This means analysis usually works best for group situations, as who speaks the most and how they address others is a big clue. Pronoun use is one such way. Oddly the results aren’t what you may expect – talking about yourself can be a submissive type in a lower ranking relationship.

This sounds contradictory to what I just said about CEOs, doesn’t it? I’m not alone in noting this, but think of it this way. For example, when writing to someone you want a favour off of you may put”I’m sorry to bother you but it’d help me if I could borrow your mower as mine is broken.” I, me, mine. Yet if you were the CEO in desperate need of a mower (say his gardener rode off with it) it is more likely you would put “send the mower round this evening.” It’s true these examples are exaggerations, but they are also true.

Think of the last time you applied for a job, the amount of “I’s” and ‘me’s’ in the cover letter, were you to study a transcript of a job interview you would see who holds the power and who is the interviewee.

So why did we look at the Netflix apology? Well that was what it was – an apology and in an apology the person showing regret is (meant to) be in the lower quality relationship.

We can also look at terms that put people off. For instance, using “you” too much is not personal, it’s off-putting and creates distance. In fact relatives who used this in one study were deemed to be ‘over involved’ and scored high for criticism.

So while imperfect, we can make some judgments of the author’s relationship with others, though we have to take the reading with others.

Is the use of “I” and “me” a sign that they are in a lower ranking relationship to you (or pretending to be in one in order to flatter), or are they self involved? One study I carried out at the BBC years ago found that financial editor Robert Peston wrote about himself about 50% more than Stephanie Flanders, the economics editor. The amount of times Robert Peston’s name is linked with self-important is a lot more than her.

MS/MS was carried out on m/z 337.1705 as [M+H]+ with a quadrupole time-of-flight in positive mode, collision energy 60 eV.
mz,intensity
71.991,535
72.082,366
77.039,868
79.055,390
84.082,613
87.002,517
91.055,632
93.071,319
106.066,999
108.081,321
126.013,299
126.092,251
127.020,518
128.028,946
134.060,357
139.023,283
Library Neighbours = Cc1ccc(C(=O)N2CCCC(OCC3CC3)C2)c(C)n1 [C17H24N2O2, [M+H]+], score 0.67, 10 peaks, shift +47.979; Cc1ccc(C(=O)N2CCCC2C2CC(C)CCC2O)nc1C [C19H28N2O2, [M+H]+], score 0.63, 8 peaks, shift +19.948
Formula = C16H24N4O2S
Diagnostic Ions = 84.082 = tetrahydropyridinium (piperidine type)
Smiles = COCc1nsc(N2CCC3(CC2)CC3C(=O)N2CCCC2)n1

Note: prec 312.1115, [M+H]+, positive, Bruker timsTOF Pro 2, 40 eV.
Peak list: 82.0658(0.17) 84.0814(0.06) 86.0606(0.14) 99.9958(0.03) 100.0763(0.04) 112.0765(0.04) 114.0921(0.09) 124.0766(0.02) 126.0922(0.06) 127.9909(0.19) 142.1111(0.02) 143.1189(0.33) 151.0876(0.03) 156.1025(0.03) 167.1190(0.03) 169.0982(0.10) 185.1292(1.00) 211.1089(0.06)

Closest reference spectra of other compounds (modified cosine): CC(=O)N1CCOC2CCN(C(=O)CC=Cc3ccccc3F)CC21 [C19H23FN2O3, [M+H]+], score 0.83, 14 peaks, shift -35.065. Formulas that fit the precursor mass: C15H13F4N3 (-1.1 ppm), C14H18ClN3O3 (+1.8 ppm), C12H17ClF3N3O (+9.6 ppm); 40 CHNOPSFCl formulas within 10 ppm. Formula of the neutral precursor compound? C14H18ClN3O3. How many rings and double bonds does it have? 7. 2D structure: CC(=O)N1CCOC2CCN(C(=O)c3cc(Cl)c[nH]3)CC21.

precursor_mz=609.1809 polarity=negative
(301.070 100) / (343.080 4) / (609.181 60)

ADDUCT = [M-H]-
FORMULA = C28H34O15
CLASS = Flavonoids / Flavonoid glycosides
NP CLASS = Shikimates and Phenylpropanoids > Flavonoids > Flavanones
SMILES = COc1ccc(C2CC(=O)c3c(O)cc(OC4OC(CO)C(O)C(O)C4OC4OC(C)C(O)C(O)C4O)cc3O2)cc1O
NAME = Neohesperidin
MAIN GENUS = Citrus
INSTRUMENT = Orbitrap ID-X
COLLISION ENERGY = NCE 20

Google predicts what you're going to type
Google predicts what you’re going to type

Indeed higher positive emotion suggested a stronger relationship, or at least a happier one. We can also look at the topics and their thoughts.

For instance – and let’s hope we don’t find many in my studies – depressed and even suicidal writers tend to be more self-focused, show more negative emotion and use more death-related words. In fact the study by Pennebaker and colleagues linked to above  suggest that studies of writing are a good way to determine the mental health of an individual.

“This individual difference may show an attentional difference, that is, more self-focus in response to emotional pain, or it may indicate a thinking pattern that is a predilection for experiencing depression.”

So we can sum up what the reader is thinking about – you, me, them, everybody.

Next time – acceptance and summary

By Jonathan Richardson

Jonathan Richardson is a writer and the editor of Considered Words.

He's worked as a journalist, writer and analyst for organisations including the BBC and Which? He's also written for the stage in Cambridge, radio and sketches at the Edinburgh festival.

He's now a freelance writer and data analyst.